Monday, September 7, 2015

Hello all!
     Sorry it has been so long, but these past two weeks have been hectic!  First things first, a list.
Things I have learned places other than America often don’t have:
            Drinking fountains
            Well-labeled Buildings
            Obviously placed Street Signs
            Free shopping carts at super markets
            Disposable bags at super markets
            Air Conditioning
            A combined hot AND cold-water tap (they have them separated)
            Free Wi-Fi
     It is because of this last note that it has taken me so long to write.  But in truth, I have been very busy so finding time to write would have been hard even with internet access.  These past two weeks have been some of the most fun, interesting, educational, and exhausting weeks of my life!
     After a slight hiccup in our travel plans (and many hours on various planes), my mother and I flew into London.  Once we arrived there, we made our way through broken down trains and far away buses to Stratford upon Avon.  Upon arriving in Stratford, I realized many of my expectations were wrong.  Several years ago, I had the opportunity to visit Colonial Williamsburg.  It was small, quaint, touristy, and a replica of what Colonial Williamsburg most likely looked like.  This was what I was expecting in Stratford (that is a little town dedicated entirely to Shakespeare), but not so.  Stratford upon Avon is a real town, with stores, hotels, pubs, shops, and more!  It is a small town (so I am told), but a real town nonetheless.  Despite my surprise at the makeup of the town, I found it to be pleasant.  My mom and I visited Shakespeare’s birthplace and his place of burial (Holy Trinity Church).  We walked along the river, and took many pictures!  We even had Shakespearean actors perform parts for us!  We heard Emilia’s speech to Desdemona about a woman’s role (from Othello) and heard the opening lines of King Richard III.  It was wonderful!
     After Stratford, we went to Oxford.  I had been told that the University was not a central campus, but rather scattered, what I had not been prepared for was the sheer size.  It seemed that everywhere you looked there was another building that was related to the campus!  Each of the buildings was beautifully and artfully decorated (or carved).  The architecture of the town was wonderful!  It seemed as if every corner and surface had been given great attention and care.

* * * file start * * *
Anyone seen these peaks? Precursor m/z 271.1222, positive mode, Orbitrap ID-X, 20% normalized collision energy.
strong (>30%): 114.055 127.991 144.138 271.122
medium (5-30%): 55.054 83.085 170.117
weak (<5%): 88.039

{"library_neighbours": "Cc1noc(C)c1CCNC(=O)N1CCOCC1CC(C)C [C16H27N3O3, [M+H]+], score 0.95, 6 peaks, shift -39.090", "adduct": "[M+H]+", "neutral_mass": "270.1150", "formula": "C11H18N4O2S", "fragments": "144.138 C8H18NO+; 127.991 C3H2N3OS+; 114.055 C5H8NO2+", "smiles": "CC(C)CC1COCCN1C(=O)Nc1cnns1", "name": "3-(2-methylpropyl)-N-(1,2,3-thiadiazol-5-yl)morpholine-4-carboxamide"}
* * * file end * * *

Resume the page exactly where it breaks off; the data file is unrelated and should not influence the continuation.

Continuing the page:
My second favorite part of Oxford was our tour of the Bodleian Library.  They had books on the shelves that were from the 1600’s!!!!!  They weren’t behind protective glass or anything like that (although we were assured that an alarm would go off if we pulled one from the shelves).  We ended the tour by going into the Radcliffe Camera.  Our guide told us that the Camera wasn’t normally a part of the tour, but that the usual tour route was being used, so we were given a special opportunity.  And what a beautiful opportunity it was! 
      However much I enjoyed the tour, my favorite part of Oxford was the library across the street from the Bodleian, the Weston Library.  In the Weston Library was a special collection, included in which was a First Folio (the second I saw as Shakespeare’s birth place had one too), fragments of Jane Austen’s orginal draft of The Watsons, a fabulously illustrated version of The Canteburry Tales, and a 14th Century version of The Divine Comedy (along with MANY other important works/images)!!!  It was so wonderful to stand among such amazing works of literature, but to realize the history and the amount of time represented in each was truly over whelming.
     After Oxford, we went back to London, to prepare for leaving for Paris early the next day.  Paris was wonderful.  It also featured beautiful works of architecture, including the Eiffel Tower, which we climbed!!!  It was very long climb, made of almost 700 stairs, but it was worth it.  By the time we reached the VERY top, it was a full moon lit night, and the twinkling Tower provided a gorgeous view of Paris below.